Betwixt and Between, Explorations of a Consumer Anthropologist
Every once in a while, in the course of my day, I find myself wondering: how I ended up in this line of work, traveling around the country spending countless hours engaging with people in their kitchens and cars, shopping with them online and in stores, watching them work and play? Back as an anthropology grad student, I never imagined this is where I would end up. In the Caribbean, yes. In Africa, perhaps. But in the living rooms of West Seattle and Columbus, Ohio? I did not see this coming.
Yet, this pondering begs a bigger question: what forces shape each of our experiences and the choices we make in our lives, especially when it comes to the decisions we make about our work? Is our career trajectory driven by intention and passion or merely happenstance and expediency? Or is it some complex blend of the two? How and when does a person discover their “true calling” and decide on the career path they want to dedicate themselves to? Did I find anthropology or did it find me? Was it something like Harry Potter finding his wand:
“The wand chooses the wizard. That much has always been clear to those of us who have studied wandlore… These connections are complex. An initial attraction, and then a mutual quest for experience, the wand learning from the wizard, the wizard from the wand.”
—Garrick Ollivander (Harry Potter)
When I left Irvine in 1984 to attend college at Stanford, I thought I was going to major in biology. I was going to be a genetic engineer, which was a very cutting-edge thing to do in the mid-1980s. Something happened along the way, and it didn’t take long. How did I get “sidetracked”? During the week before classes began at Stanford, I was searching for ways to get oriented, and attended some of the activities that were being offered. I decided to attend one of the lectures from professors representing different departments that would expose us to different fields of study.
I attended one by a professor who had just returned from the Philippines. His name was Renato Rosaldo and he happened to be an anthropologist. I had heard of anthropology. I had even taken a class in high school with my favorite teacher Don Christenson on the archaeology of the native Southwest, which he called anthropology. But, I didn’t know much more about it.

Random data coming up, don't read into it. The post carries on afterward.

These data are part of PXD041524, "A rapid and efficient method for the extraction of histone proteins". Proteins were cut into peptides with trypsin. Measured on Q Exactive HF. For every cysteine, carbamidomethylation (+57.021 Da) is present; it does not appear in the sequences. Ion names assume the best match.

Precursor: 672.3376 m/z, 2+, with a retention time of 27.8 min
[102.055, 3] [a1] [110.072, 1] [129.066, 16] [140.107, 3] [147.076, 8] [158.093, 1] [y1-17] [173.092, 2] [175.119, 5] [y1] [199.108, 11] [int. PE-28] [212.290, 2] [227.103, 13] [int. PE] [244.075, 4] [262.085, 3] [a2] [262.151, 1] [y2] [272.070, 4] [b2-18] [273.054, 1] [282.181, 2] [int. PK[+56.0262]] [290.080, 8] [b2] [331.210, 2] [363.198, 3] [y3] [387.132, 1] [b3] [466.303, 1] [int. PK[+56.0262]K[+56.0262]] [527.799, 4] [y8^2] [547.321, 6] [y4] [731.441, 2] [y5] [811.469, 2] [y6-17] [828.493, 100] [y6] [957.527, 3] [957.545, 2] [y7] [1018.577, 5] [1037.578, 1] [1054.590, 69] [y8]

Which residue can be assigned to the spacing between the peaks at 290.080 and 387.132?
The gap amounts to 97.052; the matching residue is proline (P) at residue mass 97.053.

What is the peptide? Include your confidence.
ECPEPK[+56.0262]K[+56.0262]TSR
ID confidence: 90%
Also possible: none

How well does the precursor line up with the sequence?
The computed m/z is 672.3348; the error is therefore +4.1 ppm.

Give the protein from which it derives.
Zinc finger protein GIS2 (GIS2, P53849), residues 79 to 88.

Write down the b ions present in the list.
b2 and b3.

I don’t remember many details of that day, but a few stand out. Dr. Rosaldo, in his early 40s, with thinning shoulder-length brown hair, sat on the front edge of a desk as he spoke to us in a soothing, yet somber tone about a topic none of us were prepared for. While conducting anthropological field work in the Philippine highlands among a head-hunting tribe known as the Ilongot, his wife Shelly, a well-known anthropologist in her own right, fell off a cliff while hiking and died.
He was still obviously in mourning. Yet, Rosaldo was somehow able to share this experience with us. His lecture achieved a delicate balance in talking about his wife’s death in a personal, intimate way, yet at the same time reflecting on this tragedy in a manner that was a profound introduction to cultural anthropology.
Rosaldo professed that anthropology’s mission was to document the “wide diversity of cultural experience” and that this pursuit was our best vehicle for exploring the “possibilities of being human.”
He told us how the Ilongot knew what to do after his wife died, their culture and direct experience with death provided both a process and a know-how. That is, they had “rituals” around death that guided and prescribed their actions. They were not at a loss in knowing how to interact with Renato. The pain and grief of his wife’s death were not erased but he felt supported throughout the process. The experience was given meaning by the social world he was in.